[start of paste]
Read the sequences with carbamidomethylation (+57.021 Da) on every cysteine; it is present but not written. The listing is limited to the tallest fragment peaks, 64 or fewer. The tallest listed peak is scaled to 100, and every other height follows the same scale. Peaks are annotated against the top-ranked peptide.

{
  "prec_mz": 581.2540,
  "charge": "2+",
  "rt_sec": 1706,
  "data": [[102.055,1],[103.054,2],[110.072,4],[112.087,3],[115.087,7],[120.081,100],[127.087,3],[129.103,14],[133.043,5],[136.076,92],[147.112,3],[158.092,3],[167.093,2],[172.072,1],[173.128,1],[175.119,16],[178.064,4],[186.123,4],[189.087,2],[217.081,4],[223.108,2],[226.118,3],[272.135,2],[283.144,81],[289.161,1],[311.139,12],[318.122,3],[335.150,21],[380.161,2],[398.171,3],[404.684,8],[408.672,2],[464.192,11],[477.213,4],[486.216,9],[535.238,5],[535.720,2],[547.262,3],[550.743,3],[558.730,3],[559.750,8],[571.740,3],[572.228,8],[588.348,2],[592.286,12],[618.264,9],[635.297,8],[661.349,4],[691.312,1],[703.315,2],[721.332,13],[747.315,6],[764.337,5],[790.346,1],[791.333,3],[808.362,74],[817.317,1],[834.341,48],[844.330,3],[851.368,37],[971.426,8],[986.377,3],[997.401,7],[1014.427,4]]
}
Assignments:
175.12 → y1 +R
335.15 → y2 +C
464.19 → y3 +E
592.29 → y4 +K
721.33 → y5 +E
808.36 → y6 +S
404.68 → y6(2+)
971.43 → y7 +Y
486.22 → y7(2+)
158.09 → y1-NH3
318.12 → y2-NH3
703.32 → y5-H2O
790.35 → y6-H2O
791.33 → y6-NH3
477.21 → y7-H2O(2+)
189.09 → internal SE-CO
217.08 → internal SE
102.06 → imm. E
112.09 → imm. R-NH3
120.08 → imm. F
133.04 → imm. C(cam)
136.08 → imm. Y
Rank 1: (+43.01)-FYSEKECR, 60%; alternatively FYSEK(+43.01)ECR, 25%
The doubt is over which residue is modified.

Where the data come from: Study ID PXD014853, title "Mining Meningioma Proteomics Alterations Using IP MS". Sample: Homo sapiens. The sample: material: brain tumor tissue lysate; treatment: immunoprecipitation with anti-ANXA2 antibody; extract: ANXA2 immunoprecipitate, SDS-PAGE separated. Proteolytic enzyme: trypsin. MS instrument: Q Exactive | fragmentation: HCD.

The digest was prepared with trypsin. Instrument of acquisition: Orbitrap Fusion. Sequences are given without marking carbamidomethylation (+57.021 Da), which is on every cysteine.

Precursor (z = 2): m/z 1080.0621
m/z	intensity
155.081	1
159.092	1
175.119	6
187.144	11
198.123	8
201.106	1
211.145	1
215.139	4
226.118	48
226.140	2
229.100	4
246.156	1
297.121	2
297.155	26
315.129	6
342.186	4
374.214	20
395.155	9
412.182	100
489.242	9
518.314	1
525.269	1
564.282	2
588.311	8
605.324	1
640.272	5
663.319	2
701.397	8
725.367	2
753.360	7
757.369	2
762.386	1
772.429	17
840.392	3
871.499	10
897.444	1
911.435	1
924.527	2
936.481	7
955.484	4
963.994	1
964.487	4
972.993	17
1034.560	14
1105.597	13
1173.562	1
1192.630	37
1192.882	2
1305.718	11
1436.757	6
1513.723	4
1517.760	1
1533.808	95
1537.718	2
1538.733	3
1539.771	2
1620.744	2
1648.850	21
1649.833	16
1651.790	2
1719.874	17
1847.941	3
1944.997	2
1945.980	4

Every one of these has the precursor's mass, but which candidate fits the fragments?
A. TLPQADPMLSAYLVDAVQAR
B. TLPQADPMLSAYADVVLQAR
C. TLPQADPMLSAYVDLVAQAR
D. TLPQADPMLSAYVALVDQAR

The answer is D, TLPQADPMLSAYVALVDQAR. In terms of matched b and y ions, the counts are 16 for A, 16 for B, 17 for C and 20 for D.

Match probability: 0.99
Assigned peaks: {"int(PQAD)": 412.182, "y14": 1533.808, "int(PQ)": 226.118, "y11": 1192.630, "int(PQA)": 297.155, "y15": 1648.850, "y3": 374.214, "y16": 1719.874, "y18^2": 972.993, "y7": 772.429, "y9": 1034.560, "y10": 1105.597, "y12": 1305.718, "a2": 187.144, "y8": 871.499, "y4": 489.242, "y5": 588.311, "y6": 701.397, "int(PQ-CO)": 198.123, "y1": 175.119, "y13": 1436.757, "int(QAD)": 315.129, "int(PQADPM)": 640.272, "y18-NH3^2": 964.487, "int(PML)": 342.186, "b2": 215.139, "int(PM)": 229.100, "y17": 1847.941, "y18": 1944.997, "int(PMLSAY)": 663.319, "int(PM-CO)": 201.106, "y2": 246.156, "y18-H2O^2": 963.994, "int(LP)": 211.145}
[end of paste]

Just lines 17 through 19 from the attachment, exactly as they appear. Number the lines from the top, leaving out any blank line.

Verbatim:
486.22 → y7(2+)
158.09 → y1-NH3
318.12 → y2-NH3